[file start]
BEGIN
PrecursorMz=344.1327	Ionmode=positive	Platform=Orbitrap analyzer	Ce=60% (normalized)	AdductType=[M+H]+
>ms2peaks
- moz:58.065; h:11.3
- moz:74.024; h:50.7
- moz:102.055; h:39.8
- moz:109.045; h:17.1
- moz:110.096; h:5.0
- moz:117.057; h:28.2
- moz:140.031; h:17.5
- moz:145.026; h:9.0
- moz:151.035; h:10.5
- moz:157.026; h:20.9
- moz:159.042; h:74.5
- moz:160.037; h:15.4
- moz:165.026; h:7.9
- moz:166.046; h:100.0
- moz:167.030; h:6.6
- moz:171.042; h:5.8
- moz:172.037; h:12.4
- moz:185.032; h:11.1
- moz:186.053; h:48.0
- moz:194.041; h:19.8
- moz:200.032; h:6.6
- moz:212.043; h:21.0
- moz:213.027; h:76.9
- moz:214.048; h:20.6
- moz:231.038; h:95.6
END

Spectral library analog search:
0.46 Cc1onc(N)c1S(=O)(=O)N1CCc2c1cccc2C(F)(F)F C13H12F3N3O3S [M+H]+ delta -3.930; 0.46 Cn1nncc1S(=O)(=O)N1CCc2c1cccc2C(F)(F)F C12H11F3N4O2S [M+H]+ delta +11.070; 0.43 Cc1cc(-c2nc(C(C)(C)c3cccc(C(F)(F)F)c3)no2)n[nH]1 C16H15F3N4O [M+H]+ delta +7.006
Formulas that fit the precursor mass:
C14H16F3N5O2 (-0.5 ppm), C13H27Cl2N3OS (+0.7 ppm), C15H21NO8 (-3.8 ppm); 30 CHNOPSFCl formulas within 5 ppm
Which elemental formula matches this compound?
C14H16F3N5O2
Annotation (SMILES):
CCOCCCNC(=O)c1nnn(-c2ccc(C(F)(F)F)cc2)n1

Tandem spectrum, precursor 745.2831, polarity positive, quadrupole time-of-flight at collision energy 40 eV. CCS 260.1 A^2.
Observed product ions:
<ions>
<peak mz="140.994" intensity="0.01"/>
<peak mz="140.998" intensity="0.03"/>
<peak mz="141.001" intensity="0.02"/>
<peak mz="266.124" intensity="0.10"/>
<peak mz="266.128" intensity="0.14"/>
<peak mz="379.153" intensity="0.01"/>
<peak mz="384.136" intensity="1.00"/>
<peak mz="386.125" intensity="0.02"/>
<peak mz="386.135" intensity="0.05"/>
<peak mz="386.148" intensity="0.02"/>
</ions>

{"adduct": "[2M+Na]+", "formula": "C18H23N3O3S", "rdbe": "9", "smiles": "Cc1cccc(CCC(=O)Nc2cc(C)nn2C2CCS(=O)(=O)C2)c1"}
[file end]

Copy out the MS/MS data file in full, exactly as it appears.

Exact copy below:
BEGIN
PrecursorMz=344.1327	Ionmode=positive	Platform=Orbitrap analyzer	Ce=60% (normalized)	AdductType=[M+H]+
>ms2peaks
- moz:58.065; h:11.3
- moz:74.024; h:50.7
- moz:102.055; h:39.8
- moz:109.045; h:17.1
- moz:110.096; h:5.0
- moz:117.057; h:28.2
- moz:140.031; h:17.5
- moz:145.026; h:9.0
- moz:151.035; h:10.5
- moz:157.026; h:20.9
- moz:159.042; h:74.5
- moz:160.037; h:15.4
- moz:165.026; h:7.9
- moz:166.046; h:100.0
- moz:167.030; h:6.6
- moz:171.042; h:5.8
- moz:172.037; h:12.4
- moz:185.032; h:11.1
- moz:186.053; h:48.0
- moz:194.041; h:19.8
- moz:200.032; h:6.6
- moz:212.043; h:21.0
- moz:213.027; h:76.9
- moz:214.048; h:20.6
- moz:231.038; h:95.6
END

Spectral library analog search:
0.46 Cc1onc(N)c1S(=O)(=O)N1CCc2c1cccc2C(F)(F)F C13H12F3N3O3S [M+H]+ delta -3.930; 0.46 Cn1nncc1S(=O)(=O)N1CCc2c1cccc2C(F)(F)F C12H11F3N4O2S [M+H]+ delta +11.070; 0.43 Cc1cc(-c2nc(C(C)(C)c3cccc(C(F)(F)F)c3)no2)n[nH]1 C16H15F3N4O [M+H]+ delta +7.006
Formulas that fit the precursor mass:
C14H16F3N5O2 (-0.5 ppm), C13H27Cl2N3OS (+0.7 ppm), C15H21NO8 (-3.8 ppm); 30 CHNOPSFCl formulas within 5 ppm
Which elemental formula matches this compound?
C14H16F3N5O2
Annotation (SMILES):
CCOCCCNC(=O)c1nnn(-c2ccc(C(F)(F)F)cc2)n1

Tandem spectrum, precursor 745.2831, polarity positive, quadrupole time-of-flight at collision energy 40 eV. CCS 260.1 A^2.
Observed product ions:
<ions>
<peak mz="140.994" intensity="0.01"/>
<peak mz="140.998" intensity="0.03"/>
<peak mz="141.001" intensity="0.02"/>
<peak mz="266.124" intensity="0.10"/>
<peak mz="266.128" intensity="0.14"/>
<peak mz="379.153" intensity="0.01"/>
<peak mz="384.136" intensity="1.00"/>
<peak mz="386.125" intensity="0.02"/>
<peak mz="386.135" intensity="0.05"/>
<peak mz="386.148" intensity="0.02"/>
</ions>

{"adduct": "[2M+Na]+", "formula": "C18H23N3O3S", "rdbe": "9", "smiles": "Cc1cccc(CCC(=O)Nc2cc(C)nn2C2CCS(=O)(=O)C2)c1"}